Were You Injured on a Neighbor’s Property after a Hurricane?
Even relatively minor hurricanes can cause extensive property damage. A roof might have been blown off or a tree could have fallen. Even well-kept property could suddenly become littered with debris, making it hazardous for any visitors.
One question we receive involves someone being injured on a neighbor’s property after a hurricane or other storm (like a tornado) has struck. Often, people want to know whether they have a valid legal claim they can bring. Below, one of our Daytona Beach personal injury attorneys runs through the legal considerations.
Was the Debris Obvious?
You probably won’t be successful in a premises liability claim if you were injured by debris that is obviously dangerous. For example, you might see a shed or even house reduced to a pile of rubble. If you decide to try and scale the rubble, you really can’t blame anyone if you fall and hurt yourself. These are “open and obvious” hazards which, as a rule, you are expected to avoid.
The same is true if you see a tree branch laying over the driveway. If you try to jump over it but end up getting hurt, then you probably can’t sue your neighbor for your injuries.
Has the Owner Had a Chance to Clean Up Debris?
If you head next door immediately after a hurricane, then it is unlikely you can claim your neighbor should have cleaned up the debris that injured you. Florida law imposes a duty on landowners to keep their premises reasonably safe. However, this requires that the premises owner has some time to actually assess damage and repair it.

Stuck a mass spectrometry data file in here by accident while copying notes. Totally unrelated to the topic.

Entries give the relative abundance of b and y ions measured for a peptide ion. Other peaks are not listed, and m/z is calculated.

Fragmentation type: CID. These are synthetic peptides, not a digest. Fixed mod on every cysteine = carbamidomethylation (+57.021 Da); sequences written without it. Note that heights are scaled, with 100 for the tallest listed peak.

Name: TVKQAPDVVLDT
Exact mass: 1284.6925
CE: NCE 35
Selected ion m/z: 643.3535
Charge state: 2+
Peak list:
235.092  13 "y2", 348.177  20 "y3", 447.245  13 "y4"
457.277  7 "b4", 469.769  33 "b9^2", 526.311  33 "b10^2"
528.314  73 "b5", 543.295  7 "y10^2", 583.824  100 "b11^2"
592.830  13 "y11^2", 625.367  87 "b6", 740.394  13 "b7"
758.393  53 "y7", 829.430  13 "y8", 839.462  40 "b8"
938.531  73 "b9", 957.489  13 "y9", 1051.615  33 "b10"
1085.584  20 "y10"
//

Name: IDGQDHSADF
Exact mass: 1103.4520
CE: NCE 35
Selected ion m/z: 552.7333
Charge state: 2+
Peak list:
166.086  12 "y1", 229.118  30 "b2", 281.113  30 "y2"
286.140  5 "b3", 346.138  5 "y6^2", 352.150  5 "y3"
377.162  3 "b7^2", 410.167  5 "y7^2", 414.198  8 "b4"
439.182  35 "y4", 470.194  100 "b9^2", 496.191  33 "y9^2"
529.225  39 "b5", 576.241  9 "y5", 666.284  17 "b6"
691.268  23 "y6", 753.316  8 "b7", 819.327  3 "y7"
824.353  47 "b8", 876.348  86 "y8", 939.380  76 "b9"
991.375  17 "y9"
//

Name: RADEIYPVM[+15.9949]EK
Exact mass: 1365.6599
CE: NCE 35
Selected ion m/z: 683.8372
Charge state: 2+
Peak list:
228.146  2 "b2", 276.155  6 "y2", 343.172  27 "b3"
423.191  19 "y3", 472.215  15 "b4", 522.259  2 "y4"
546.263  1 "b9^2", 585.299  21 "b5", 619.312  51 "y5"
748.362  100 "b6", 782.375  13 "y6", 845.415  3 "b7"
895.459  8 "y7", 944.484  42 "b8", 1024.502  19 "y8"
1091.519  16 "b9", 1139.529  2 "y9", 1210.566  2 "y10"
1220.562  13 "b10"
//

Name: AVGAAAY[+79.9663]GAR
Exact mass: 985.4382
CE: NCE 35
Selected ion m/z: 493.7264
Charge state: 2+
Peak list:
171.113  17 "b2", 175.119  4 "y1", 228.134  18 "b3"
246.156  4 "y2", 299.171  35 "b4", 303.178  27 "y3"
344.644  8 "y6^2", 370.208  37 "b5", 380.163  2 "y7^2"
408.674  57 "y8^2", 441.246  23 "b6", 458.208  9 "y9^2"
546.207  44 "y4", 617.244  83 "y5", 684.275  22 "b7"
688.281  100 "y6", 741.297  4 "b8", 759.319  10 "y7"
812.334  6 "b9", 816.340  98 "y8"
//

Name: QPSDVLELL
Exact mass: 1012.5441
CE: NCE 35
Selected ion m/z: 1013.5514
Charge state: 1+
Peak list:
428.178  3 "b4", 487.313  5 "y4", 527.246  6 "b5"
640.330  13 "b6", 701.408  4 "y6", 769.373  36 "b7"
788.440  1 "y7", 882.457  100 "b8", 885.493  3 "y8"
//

If weeks have passed, however, then your claim is much stronger. At some point, a careful owner will clean up his property, especially if he invites you over to visit.
Why Were You on the Property?
This is a key consideration in Florida premises liability law. If you are a business customer, then the owner owes you the highest duty of care. This makes sense. If a business opens its doors after a hurricane, then the owners should be confident they have addressed all hazards that could endanger customers.
However, if you are making a social visit to a neighbor, he or she owes you a reduced duty of care. In particular, the property owner should avoid willfully or wantonly injuring you. As the Florida Supreme Court has stated, “active vigilance” is not required in the case of licensees, which is what most social guests qualify as. The same is true if you trespass without any permission. If the owner expressly invites you over after the hurricane, however, then they probably need to be more careful.
Injured after a Hurricane? Give Us a Call
Personal injury claims are fact-specific and require expert knowledge of the law. At Bundza & Rodriguez, our team has helped many people after a hurricane recover compensation for personal injuries and other losses. For more information about your possible legal claims, call us at 386-252-5170 or submit our online contact form.